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There’s also a sensible, safety-conscious side to the day. Swift firmly believes that learning stunts makes motorists safer drivers. “We’re trying to teach people car control,” he says. “We’re giving them the skills to react if they find themselves in a difficult situation, the confidence to know how to handle a car – and we’re doing it in a safe environment.” So is he always on the lookout for new talent, then After all, he consults on everything from Top Gear to Emmerdale, and has nine drivers working for him on Go Faster alone.
“Two of the guys in the team are 22 and 18, they’ve come through my driving experiences. I’ve always got my eye open. We keep looking out for some talent.” And while I’m not offered any work just yet, Swift does explain what the next steps would be. “Training. I’ve had more practice than anybody else, as I started with my father’s team. Practice is really important,” he says. But he adds: “Having a good coach obviously helps.” And the trickiest stunt drivers are likely to face? “Getting a car on to two wheels is the hardest thing I’ve ever done. That would be the next level up. It took me three months to learn.”
It’s worth pointing out that he accomplished this at the ripe old age of seven… And, of course, stunt driving usually takes place in front of a camera, which makes driving on two wheels even harder. “It’s like patting your head and rubbing your tummy at the same time, trying to gauge the distance between you and the camera.
You’re trying not to get too close to the crew, but they’re still trying to get you in frame.” It’s not only drivers’ skills that need working on, though, but the vehicles used as well. “We’re battling against grip. We’re trying to get the car to do what it’s not supposed to do, which is lose traction and lose grip.” Swift adds that, in fact, modern cars and all their technology make his job harder.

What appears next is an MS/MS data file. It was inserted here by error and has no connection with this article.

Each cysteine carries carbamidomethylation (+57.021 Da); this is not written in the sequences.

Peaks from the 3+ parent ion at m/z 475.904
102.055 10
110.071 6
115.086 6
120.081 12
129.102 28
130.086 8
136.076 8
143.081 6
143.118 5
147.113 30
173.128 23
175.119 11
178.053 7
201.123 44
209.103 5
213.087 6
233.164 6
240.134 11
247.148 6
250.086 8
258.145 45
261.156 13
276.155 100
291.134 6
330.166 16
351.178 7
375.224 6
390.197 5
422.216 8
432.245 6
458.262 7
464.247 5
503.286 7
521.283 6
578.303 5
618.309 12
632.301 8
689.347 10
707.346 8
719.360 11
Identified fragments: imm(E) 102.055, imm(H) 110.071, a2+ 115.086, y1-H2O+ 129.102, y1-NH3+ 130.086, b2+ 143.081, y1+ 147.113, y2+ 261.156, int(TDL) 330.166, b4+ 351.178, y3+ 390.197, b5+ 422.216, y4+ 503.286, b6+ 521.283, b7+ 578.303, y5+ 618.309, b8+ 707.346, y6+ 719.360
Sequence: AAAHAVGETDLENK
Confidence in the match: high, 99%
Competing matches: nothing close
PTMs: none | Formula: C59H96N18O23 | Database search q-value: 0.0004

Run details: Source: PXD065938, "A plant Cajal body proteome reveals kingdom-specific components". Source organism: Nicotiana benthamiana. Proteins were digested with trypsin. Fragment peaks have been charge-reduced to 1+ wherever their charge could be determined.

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“With ESP and traction control, it’s changing the way we drive,” he says. “We’ve had to become more technical as a team. We have somebody who spends much of their time researching cars and finding their way around it.” Swift tells us his team has to disengage the Focus RS’s anti-lock braking system in order for it to J-turn, for example.
He emphasises, though, that while stunt driving is hard on cars, he doesn’t push them beyond their limits, adding: “We work within the capabilities of the vehicle, so we would never do anything that would over-stretch it. We want to take things to the maximum and then dial it back 10 per cent.” I leave Manchester with a small hope of getting a call from Paul and his team to join an LA-style car chase in the next blockbuster hit – but the call never comes. As they say to all those aspiring to make it in Hollywood: “Don’t quit your day job just yet.”
The stunt secrets
The J-turn: the key here is hand positioning. Right thumb on the left spoke of the steering wheel, elbow pointing at the A pillar. This allows you to keep track of where the steering wheel should be and turn it in one movement. Changing gears quickly is also important, otherwise you’ll grind to a stop.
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Image 24 of 30
Drifting: there are many ways to drift, but cars with a built-in Drift mode such as the Focus RS make the job easy. Keeping the slide is all about delicately balancing the throttle and steering input. Cut the throttle and you’ll stop sliding. Too much steering input and the car might spin.
The burn-out: again this is made easy with a built-in mode. The line lock allows us to simply press the brake pedal, floor the throttle and watch the tyres erupt in smoke. For models without this feature, the job is easier in a manual. Put the car in first, hold the clutch in, floor the throttle then release the clutch quickly. To stop the burn-out, ease off the throttle or put the clutch back in.
For tips and advice on driving in adverse weather conditions, take a look at the best intensive winter driving courses.